The train scene (4.0 MB QuickTime MPEG-4 format).

The Kate scene (3.1 MB QuickTime MPEG-4 format).

The magic scene (12.9 MB QuickTime MPEG-4 format).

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Self-Reconfiguration of the Cameras

Our camera array is self-reconfigurable, which makes it possible to move the cameras in order to achieve better rendering quality. We use the inconsistency score obtained during the depth reconstruction stage to determine the new camera positions. The basic idea is to move the cameras to places where the inconsistency score is high. The following figures show the improvement of using camera rearrangement. The motion of the cameras are fully automatic based on the location of the virtual camera.


                      (i-a)                                           (ii-a)                                          (iii-a)                                           (iv-a)

                      (i-b)                                           (ii-b)                                          (iii-b                                           (iv-b)

                      (i-c)                                           (ii-c)                                          (iii-c)                                           (iv-c)

                      (i-d)                                           (ii-d)                                          (iii-d)                                           (iv-d)

In the above figure, Figure (i) shows the scene flower, and the cameras are evenly spaced; Figure (ii) shows the same scene but the cameras are self-reconfigured; Figure (iii) shows the scene Santa, where the cameras are evenly spaced; Figure (iv) shows the result after the cameras are self-reconfigured. Figure (a) is the physical camera arrangement; Figure (b) is the reconstructed depth map, where brighter intensity means smaller depth; Figure (c) is the inconsistency score of the mesh vertices and the projection of the camera positions to the virtual imaging plane (red dots). Darker intensity means better consistency. Figure (d) is the rendered image. Notice the quality improvement from (i-d) to (ii-d) and (iii-d) to (iv-d), especially at the object boundaries.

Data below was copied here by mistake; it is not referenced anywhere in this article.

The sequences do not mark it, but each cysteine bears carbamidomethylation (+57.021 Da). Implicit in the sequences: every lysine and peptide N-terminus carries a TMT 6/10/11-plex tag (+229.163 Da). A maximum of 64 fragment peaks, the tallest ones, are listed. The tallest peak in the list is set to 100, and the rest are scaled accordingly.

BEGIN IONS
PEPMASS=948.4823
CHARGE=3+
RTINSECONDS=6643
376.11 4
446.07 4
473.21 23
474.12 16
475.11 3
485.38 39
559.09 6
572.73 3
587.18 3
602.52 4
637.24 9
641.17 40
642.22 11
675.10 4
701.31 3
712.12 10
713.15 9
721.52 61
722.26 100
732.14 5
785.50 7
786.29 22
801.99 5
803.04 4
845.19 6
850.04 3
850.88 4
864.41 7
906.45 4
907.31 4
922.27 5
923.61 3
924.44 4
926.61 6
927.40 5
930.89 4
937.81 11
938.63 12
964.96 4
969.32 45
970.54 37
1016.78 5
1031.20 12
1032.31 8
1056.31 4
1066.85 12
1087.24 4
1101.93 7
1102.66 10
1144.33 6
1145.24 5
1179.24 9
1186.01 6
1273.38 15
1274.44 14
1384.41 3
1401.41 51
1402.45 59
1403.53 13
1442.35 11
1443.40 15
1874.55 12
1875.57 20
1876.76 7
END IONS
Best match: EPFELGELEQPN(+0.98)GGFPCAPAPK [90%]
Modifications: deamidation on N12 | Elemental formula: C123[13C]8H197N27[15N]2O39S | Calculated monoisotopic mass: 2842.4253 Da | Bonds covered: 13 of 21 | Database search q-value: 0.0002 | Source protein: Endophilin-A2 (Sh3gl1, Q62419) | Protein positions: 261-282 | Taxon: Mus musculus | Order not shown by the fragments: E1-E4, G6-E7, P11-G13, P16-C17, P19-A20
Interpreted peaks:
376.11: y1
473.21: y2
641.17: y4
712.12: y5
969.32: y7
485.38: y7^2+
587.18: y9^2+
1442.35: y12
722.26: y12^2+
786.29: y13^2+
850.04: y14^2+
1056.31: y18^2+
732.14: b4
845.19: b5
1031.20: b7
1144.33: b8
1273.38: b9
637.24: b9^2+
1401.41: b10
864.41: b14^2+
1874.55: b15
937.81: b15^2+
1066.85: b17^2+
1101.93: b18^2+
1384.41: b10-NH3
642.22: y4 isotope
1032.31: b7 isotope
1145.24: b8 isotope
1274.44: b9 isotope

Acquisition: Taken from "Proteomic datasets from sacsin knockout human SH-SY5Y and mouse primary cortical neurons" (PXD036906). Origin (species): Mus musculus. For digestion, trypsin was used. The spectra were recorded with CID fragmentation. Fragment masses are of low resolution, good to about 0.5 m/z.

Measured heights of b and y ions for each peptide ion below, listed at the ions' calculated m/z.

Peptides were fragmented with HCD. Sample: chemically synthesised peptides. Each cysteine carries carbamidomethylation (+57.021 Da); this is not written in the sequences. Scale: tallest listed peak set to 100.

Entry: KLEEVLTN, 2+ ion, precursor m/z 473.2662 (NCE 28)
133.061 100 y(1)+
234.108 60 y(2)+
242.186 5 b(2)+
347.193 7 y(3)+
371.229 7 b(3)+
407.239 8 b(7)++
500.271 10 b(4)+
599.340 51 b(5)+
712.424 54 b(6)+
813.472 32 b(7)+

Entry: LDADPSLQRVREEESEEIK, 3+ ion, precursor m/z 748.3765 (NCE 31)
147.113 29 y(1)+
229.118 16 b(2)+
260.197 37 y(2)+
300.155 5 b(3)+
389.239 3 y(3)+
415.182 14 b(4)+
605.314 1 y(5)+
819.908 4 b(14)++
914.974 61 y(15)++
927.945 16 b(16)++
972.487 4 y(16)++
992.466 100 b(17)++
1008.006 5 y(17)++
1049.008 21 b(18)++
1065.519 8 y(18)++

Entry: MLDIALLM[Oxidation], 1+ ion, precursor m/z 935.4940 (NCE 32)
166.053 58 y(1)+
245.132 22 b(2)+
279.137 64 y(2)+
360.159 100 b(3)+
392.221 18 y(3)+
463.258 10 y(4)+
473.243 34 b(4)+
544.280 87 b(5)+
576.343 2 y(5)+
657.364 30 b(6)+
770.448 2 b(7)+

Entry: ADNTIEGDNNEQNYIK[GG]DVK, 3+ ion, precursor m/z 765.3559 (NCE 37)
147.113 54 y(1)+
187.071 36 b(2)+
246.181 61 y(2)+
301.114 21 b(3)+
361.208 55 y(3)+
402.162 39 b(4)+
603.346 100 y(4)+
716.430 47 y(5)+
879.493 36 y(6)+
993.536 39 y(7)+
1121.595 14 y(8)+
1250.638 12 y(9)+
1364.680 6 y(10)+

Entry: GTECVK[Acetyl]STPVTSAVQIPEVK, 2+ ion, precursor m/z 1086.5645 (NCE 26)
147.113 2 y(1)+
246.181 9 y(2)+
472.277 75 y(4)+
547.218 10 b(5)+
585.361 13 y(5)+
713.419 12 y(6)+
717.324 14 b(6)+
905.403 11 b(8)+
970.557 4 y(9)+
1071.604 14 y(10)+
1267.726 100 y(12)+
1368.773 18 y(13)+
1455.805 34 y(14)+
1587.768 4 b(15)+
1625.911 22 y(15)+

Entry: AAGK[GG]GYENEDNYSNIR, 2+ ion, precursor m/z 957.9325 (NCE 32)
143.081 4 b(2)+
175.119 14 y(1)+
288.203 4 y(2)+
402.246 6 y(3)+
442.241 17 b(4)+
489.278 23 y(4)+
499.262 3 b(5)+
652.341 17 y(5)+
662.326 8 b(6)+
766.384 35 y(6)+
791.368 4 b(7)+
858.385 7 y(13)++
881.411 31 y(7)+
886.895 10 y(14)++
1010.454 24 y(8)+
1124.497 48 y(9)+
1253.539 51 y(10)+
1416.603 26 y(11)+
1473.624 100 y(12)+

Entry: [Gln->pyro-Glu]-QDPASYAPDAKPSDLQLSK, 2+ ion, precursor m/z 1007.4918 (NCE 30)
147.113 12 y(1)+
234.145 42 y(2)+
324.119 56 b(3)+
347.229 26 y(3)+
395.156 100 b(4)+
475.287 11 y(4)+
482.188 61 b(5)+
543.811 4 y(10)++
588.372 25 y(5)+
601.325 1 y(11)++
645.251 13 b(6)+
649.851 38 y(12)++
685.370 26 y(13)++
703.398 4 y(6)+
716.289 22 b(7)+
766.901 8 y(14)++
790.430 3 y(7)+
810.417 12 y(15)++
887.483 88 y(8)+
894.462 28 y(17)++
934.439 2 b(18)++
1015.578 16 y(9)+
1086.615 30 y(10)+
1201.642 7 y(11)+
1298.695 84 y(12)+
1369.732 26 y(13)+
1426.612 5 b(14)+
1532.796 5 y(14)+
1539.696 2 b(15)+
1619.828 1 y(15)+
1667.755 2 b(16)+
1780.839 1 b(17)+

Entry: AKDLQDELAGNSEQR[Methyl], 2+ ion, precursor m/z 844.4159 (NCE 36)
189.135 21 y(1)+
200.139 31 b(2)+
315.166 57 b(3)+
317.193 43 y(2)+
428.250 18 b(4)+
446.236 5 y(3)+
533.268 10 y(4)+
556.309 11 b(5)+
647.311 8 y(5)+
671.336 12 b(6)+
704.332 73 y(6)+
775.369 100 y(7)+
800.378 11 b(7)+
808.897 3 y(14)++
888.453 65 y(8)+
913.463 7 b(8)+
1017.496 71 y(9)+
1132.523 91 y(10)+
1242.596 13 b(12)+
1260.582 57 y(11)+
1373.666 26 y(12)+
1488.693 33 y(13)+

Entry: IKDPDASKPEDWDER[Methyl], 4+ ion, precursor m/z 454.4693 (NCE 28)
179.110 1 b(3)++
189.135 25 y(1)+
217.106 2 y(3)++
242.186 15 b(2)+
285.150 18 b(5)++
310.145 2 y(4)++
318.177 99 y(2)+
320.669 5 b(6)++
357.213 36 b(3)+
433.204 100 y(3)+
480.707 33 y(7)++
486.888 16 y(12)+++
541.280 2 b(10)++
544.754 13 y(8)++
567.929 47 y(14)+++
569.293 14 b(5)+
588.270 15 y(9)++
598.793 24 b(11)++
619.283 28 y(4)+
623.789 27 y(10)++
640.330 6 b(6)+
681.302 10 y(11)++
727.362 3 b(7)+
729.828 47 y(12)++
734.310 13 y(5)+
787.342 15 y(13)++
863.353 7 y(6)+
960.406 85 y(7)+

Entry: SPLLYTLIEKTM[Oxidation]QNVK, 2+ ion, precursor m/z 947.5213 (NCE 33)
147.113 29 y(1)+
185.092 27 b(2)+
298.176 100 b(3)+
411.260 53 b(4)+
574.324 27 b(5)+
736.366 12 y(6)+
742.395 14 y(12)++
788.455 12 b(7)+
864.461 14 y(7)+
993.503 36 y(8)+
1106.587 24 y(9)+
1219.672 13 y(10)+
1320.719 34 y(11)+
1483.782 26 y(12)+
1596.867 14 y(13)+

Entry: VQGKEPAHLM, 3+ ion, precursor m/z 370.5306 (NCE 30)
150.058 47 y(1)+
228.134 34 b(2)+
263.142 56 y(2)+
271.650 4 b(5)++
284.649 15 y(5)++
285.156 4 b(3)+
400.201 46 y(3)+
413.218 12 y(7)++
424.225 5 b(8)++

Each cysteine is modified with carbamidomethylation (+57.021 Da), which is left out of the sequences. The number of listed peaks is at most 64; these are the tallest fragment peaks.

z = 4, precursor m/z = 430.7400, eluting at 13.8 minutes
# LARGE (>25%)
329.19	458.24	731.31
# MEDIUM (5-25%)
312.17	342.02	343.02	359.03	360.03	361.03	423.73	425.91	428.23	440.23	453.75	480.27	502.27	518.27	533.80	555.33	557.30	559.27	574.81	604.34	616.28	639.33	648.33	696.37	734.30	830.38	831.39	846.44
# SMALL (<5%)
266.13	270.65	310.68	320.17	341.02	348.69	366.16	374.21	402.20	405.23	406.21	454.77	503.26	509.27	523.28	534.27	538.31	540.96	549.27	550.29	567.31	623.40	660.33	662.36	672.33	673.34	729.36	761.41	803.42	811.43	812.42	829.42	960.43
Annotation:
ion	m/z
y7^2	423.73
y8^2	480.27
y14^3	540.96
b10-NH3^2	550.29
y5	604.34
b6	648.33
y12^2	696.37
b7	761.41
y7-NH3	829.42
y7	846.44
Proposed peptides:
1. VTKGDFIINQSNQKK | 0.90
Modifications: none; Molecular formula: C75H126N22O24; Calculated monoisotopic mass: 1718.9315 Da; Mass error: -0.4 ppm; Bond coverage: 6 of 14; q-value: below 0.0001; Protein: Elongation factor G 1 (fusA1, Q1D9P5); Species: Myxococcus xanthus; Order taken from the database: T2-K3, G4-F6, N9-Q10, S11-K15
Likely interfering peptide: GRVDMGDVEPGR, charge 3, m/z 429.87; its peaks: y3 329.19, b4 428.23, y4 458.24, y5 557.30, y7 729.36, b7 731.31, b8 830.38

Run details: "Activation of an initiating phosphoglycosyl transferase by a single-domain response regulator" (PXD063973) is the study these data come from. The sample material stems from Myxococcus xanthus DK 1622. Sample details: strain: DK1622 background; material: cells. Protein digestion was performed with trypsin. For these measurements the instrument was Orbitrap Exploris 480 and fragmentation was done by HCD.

A short video demonstrating the physical camera movement and the rendered view is listed below:


(10.6 MB QuickTime MPEG-4 format).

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Data and Code

We provide the source code of the rendering algorithm employed in our camera array here, hoping to inspire more work along this direction. The source code package is named CAView, which stands for camera array viewer. It loads a set of images captured by an camera array and renders novel views interactively.

Download the CAView source code package here (37 KB).
A short FAQ on CAView is available here

The CAView program has been tested on various scenes. Some of the tested scenes are available below.

Synthetic scenes (Input images are rendered with POV-Ray)

                   Teapot                                    Wineglass                                 New skyvase

Stereo data (downloaded from the Middlebury stereo vision page)

                 Tsukuba                                        Cones                                      Teddy

Standard video sequence

             Flower garden

Images captured by our camera array (most challenging due to lens distortion, large baseline between cameras, image noise, color variation, etc.)

                   Train                                            Toys                                          Kate                                          Show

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Publications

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Contact

Any suggestions or comments are welcome. Please send them to Cha Zhang.